Tony Trupiano: All right, well I’ll answer both of those. As far as single pair health care, one of the issues that came up in the candidates forum on Thursday night was that issue, and as you’ll see in the links that I will send you later, David, I came out in favor of single pair health care, of course I am.

David Swanson: Wonderful.

Tony Trupiano: Now, I’m not entirely married to the Conyers proposal yet, but going to tell you why. The truth is, I have not had time. I have read it, I have not had time to seriously explore it, I do know this: I’m a little concerned about the funding portion of the Conyers plan, but my focus right now, and I just don’t have the time; here’s the difference: if I were doing the radio show, I would’ve stopped, taken a couple of days, really look at it, call some of Conyers….. I just don’t have time for that. I’m not opposed to the Conyers plan, I’m just not totally sold on it and am not riding the fence there; I have concerns about the funding part of it, so you understand upfront, I am for single pair health care. In the interim, though, there are things that we need to do that gets more and more people insured. The one thing that I can promise you is that in the next Congress, although single pair health care will become an issue, I do not believe it will be passed under a Republican president. I just don’t see that happening. That doesn’t mean that we don’t start to do things immediately to make health care more accessible to people. It doesn’t mean that we don’t protect those that are seeking services, things like a patient bill of rights. I am adamantly opposed to things like health savings accounts and other Republican programs that just divert more money to the rich. I’m not for that at all. I think that were ready, and I think it’s unfair, David, that we force employers to this company to bear the burden of health care. I’ve always felt that was wrong, and I think that corporate America, David, is finally ready to have a real dialogue about how we affect change and how we can take that burden off their backs. I think they are more ready than they have ever been, and I’m not just talking about the auto companies. I think any major legacy corporation in this country now is seriously ready to have a dialogue about how we move everybody into health care and how we take that burden away from them. I think we’ve never been at a more important time in our country to have that discussion, but we need to move beyond talking and we need to start figuring out a program that will work. What actually already have a program that works, it’s called Medicare and Medicaid, and I think you know that historically, that was supposed to be the single pair health care program in this country. It didn’t pan out the way we had hoped it would, but the system fortunately for all of us, works beautifully, and I think that Medicaid and Medicare the most successful programs of the US government in the history of this country. Now, with regard to the war in Iraq, I need to be absolutely clear. As you know, David, I was against the war from day one. You will be interested to know that on the candidate’s forum on Thursday, and you are going to think this is really interesting, the question was asked in a way the way that it was, the war in Iraq and the war on terror….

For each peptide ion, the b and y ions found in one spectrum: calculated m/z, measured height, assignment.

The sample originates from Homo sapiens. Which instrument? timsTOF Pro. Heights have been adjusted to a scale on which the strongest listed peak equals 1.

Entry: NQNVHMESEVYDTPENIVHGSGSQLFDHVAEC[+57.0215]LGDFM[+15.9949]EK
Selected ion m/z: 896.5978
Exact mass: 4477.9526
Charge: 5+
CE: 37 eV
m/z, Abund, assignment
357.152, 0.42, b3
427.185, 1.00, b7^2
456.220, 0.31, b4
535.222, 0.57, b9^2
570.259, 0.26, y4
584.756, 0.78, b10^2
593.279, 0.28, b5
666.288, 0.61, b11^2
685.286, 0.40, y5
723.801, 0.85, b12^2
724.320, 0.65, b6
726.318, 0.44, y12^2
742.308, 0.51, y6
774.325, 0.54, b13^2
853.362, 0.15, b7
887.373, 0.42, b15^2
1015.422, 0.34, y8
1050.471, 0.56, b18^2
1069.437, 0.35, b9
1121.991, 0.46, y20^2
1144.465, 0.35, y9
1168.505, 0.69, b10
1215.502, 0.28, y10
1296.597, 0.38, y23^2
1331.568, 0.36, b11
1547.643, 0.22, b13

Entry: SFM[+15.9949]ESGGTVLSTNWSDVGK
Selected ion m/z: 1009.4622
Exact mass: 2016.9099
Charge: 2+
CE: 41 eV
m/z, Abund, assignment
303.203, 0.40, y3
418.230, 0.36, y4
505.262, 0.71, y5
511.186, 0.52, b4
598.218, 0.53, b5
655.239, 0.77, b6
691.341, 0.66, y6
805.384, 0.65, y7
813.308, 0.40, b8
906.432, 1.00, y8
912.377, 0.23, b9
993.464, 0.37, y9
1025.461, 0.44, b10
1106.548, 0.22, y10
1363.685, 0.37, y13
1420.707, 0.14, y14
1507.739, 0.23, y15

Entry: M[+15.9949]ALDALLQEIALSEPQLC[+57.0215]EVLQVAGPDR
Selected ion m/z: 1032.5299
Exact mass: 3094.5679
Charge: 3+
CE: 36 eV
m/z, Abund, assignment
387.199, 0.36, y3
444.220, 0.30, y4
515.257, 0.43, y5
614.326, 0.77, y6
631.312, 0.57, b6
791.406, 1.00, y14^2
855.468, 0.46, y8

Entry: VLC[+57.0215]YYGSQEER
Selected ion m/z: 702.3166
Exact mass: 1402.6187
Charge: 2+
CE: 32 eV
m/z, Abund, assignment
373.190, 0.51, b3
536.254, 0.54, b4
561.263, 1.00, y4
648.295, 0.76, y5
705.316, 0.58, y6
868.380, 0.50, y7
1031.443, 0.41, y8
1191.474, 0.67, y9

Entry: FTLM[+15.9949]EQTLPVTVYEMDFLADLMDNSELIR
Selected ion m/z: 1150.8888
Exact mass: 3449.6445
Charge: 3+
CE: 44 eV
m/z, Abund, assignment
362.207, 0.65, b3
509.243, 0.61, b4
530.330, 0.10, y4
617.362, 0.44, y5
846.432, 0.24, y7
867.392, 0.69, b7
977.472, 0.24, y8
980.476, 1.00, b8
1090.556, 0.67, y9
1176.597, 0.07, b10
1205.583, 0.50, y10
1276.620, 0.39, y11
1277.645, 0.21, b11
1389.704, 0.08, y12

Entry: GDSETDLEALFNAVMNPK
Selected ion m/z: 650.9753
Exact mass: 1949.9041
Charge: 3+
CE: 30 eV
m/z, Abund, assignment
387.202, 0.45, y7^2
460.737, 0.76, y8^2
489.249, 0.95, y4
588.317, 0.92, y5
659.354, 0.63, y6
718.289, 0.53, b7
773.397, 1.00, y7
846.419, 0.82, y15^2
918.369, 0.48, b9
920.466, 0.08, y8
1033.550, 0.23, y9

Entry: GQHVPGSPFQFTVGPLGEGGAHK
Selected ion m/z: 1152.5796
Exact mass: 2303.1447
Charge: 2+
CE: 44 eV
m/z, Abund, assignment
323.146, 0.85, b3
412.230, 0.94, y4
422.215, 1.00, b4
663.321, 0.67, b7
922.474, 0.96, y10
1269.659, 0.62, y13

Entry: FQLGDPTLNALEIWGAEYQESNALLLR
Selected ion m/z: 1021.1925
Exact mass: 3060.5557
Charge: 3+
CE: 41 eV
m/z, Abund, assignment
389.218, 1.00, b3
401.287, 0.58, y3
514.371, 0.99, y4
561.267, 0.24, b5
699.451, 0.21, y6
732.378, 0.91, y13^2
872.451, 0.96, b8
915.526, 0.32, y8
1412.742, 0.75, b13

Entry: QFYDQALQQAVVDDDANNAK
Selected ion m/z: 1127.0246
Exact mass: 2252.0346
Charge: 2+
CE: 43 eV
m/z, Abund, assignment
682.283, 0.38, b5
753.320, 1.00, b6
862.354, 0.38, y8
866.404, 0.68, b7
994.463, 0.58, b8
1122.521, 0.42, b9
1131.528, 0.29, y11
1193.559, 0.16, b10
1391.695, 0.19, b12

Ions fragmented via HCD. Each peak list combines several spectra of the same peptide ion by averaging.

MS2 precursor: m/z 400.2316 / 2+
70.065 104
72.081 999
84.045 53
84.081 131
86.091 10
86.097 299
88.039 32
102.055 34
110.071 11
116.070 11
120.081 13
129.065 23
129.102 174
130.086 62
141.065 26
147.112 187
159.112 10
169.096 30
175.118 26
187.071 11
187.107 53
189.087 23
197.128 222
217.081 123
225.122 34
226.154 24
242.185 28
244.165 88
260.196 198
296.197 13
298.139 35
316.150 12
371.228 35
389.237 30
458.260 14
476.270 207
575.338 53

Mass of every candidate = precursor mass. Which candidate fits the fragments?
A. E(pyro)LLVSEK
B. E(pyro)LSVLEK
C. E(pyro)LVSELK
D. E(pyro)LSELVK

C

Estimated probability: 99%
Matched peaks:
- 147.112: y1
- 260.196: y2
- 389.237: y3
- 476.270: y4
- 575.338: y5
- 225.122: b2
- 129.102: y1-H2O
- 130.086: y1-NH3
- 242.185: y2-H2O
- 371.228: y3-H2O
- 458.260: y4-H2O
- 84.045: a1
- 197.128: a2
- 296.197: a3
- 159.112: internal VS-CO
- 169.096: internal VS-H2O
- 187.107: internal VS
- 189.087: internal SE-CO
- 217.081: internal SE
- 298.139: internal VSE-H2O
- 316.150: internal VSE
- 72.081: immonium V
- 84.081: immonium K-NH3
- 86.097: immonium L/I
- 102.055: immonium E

David Swanson: Yeah.